Finding Serenity with the Black-Necked Swans
Tucked away in a quiet corner along the South American pathway of Reid Park Zoo are two of the most serene birds in Tucson: the lovely, black-necked swans, Delilah and Barbara. These two female companions share a tranquil grotto-type space just past the Andean Bear habitat near the entrance to the Pacu Fish and Diorama Cave where you can take a peek at some South American animal habitats in miniature, another delightful surprise in this area.
10-year-old Delilah and 3-year-old Barbara are graceful swimmers and spend most of their time in the water. Native to the wetlands of southern Brazil, Chile, and Argentina, Black-Necked Swans are the largest waterfowl in South America. Their bodies are completely white except for a striking black neck and head with a bright red knob where the beak meets the head. Like most swans, they mate for life. Throughout the day at Reid Park Zoo they can be seen either in or out of the water, nibbling on a diet of “spring mix” (baby mixed green lettuces) and nutritional waterfowl chow. For enrichment, they feast on crickets, wax worms, meal worms, whole-leaf lettuce heads, and grapes. Although our female swans are companions and not a breeding pair, they may often display nesting behaviors, such as gathering material for building nests and sitting on eggs, but any eggs produced are unfertilized and will not hatch.
Finding serenity with the locals
This spot is one of the most enchanting and tranquil areas of the zoo. If you sit on the bench opposite the swan’s grotto, you may see and hear some of Tucson’s native birds, Mexican or great-tailed grackles, sparrows, and black-crowned night herons, nesting in the bamboo trees overhead. Just in front of the swan’s pool is a small grouping of banana plants; if you’re lucky, you might spot a reddish-purple, pod-shaped flower dangling from a stem just below a whorl of tiny bananas. Higher up in the tree canopy, branches of the South American pink floss-silk trees shade the entire area. The thorny trunks are spectacular year round, but these trees are best appreciated during the fall (September and October) when the canopy explodes in a spectacular display of pink and white funnel-shaped flowers that look like a cross between a stargazer lily and a pink cymbidium orchid. Our local bat, bird, and insect pollinators love them.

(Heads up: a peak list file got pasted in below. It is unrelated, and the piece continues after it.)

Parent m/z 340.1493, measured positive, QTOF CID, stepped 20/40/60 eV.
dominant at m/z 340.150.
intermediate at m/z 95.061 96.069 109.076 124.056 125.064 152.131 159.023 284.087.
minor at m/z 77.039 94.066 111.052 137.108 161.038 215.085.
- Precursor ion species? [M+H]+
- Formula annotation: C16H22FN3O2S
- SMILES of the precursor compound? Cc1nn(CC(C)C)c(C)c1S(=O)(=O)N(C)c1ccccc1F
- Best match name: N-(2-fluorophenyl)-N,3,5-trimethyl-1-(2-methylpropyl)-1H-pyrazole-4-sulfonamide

Adding to this green reverie are the sounds of small waterfalls splashing nearby that keep the area and its inhabitants cool, one to the left of the swan’s grotto, one in the nearby Andean bear habitat, and one in the corner of the giant anteater habitat. The pools in this area are also home to many wild mallards and pintails who share the zoo animals’ water, shade, and food. Quite recently, my family observed the swans Delilah and Barbara swimming quite contentedly with a pair of mallard hybrids who were carefully shepherding four fuzzy juveniles. Their little impromptu swimming ballet was mesmerizing.
The gifts of nature
This is a great spot in the zoo to relax, breathe deeply, and just soak in the tranquility of nature. Listening to the medley of birdsong in the morning is ideal—more benches await you in the South American Aviary nearby—but a visit any time of the day would be a boost to your mental and physical well-being. I’ve even stopped by for a few minutes on the way to my workplace.
We’re so fortunate that another area of tranquil space will be coming soon with theReaid Park Zoo expansion’s Pathway to Asia, where you’ll be able to immerse yourself in even more birdsong inside the Wings of Wonder Aviary. Inside WOW you’ll be able to sit, observe, and even offer food to the beautiful birds of Asia.
In the meantime, I hope you’ll find time to take a stroll along the South America pathway to visit the Black-Necked Swans in their grotto, walk among the trees, listen to the sounds of the water, and watch the wildlife swimming in the pools and streams. It’s a wonderful way to de-stress, and Delilah and Barbara are always willing to share the shade!